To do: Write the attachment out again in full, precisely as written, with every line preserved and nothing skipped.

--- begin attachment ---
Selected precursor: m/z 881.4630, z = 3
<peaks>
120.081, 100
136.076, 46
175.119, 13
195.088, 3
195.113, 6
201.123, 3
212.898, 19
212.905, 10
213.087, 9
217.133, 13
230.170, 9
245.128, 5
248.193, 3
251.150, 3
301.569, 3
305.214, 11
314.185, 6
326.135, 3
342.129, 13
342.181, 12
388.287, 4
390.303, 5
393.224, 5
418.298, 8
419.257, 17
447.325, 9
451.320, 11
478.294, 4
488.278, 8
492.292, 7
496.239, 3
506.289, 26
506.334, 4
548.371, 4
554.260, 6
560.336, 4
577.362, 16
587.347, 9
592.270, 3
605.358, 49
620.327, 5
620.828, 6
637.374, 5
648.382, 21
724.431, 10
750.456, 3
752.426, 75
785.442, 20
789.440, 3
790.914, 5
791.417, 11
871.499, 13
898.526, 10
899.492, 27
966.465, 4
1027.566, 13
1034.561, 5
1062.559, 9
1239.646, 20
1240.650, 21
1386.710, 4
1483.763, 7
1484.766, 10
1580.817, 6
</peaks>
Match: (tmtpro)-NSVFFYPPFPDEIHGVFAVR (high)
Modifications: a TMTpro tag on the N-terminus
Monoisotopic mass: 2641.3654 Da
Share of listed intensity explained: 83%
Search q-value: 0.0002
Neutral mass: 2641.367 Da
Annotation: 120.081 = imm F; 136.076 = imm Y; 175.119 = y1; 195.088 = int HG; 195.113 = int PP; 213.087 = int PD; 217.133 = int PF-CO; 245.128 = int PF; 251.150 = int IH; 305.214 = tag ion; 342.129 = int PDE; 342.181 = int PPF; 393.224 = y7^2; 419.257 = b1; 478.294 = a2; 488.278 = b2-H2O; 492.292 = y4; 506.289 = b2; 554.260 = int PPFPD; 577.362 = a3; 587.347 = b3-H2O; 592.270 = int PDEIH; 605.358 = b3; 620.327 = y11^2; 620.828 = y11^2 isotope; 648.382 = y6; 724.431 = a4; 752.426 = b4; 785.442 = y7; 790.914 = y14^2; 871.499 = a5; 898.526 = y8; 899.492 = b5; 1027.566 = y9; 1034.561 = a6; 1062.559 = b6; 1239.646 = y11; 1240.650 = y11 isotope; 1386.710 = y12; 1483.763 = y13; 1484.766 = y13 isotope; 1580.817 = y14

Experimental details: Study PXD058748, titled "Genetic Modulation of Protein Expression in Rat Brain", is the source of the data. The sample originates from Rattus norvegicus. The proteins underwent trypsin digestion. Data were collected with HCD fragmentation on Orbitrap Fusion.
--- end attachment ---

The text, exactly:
Selected precursor: m/z 881.4630, z = 3
<peaks>
120.081, 100
136.076, 46
175.119, 13
195.088, 3
195.113, 6
201.123, 3
212.898, 19
212.905, 10
213.087, 9
217.133, 13
230.170, 9
245.128, 5
248.193, 3
251.150, 3
301.569, 3
305.214, 11
314.185, 6
326.135, 3
342.129, 13
342.181, 12
388.287, 4
390.303, 5
393.224, 5
418.298, 8
419.257, 17
447.325, 9
451.320, 11
478.294, 4
488.278, 8
492.292, 7
496.239, 3
506.289, 26
506.334, 4
548.371, 4
554.260, 6
560.336, 4
577.362, 16
587.347, 9
592.270, 3
605.358, 49
620.327, 5
620.828, 6
637.374, 5
648.382, 21
724.431, 10
750.456, 3
752.426, 75
785.442, 20
789.440, 3
790.914, 5
791.417, 11
871.499, 13
898.526, 10
899.492, 27
966.465, 4
1027.566, 13
1034.561, 5
1062.559, 9
1239.646, 20
1240.650, 21
1386.710, 4
1483.763, 7
1484.766, 10
1580.817, 6
</peaks>
Match: (tmtpro)-NSVFFYPPFPDEIHGVFAVR (high)
Modifications: a TMTpro tag on the N-terminus
Monoisotopic mass: 2641.3654 Da
Share of listed intensity explained: 83%
Search q-value: 0.0002
Neutral mass: 2641.367 Da
Annotation: 120.081 = imm F; 136.076 = imm Y; 175.119 = y1; 195.088 = int HG; 195.113 = int PP; 213.087 = int PD; 217.133 = int PF-CO; 245.128 = int PF; 251.150 = int IH; 305.214 = tag ion; 342.129 = int PDE; 342.181 = int PPF; 393.224 = y7^2; 419.257 = b1; 478.294 = a2; 488.278 = b2-H2O; 492.292 = y4; 506.289 = b2; 554.260 = int PPFPD; 577.362 = a3; 587.347 = b3-H2O; 592.270 = int PDEIH; 605.358 = b3; 620.327 = y11^2; 620.828 = y11^2 isotope; 648.382 = y6; 724.431 = a4; 752.426 = b4; 785.442 = y7; 790.914 = y14^2; 871.499 = a5; 898.526 = y8; 899.492 = b5; 1027.566 = y9; 1034.561 = a6; 1062.559 = b6; 1239.646 = y11; 1240.650 = y11 isotope; 1386.710 = y12; 1483.763 = y13; 1484.766 = y13 isotope; 1580.817 = y14

Experimental details: Study PXD058748, titled "Genetic Modulation of Protein Expression in Rat Brain", is the source of the data. The sample originates from Rattus norvegicus. The proteins underwent trypsin digestion. Data were collected with HCD fragmentation on Orbitrap Fusion.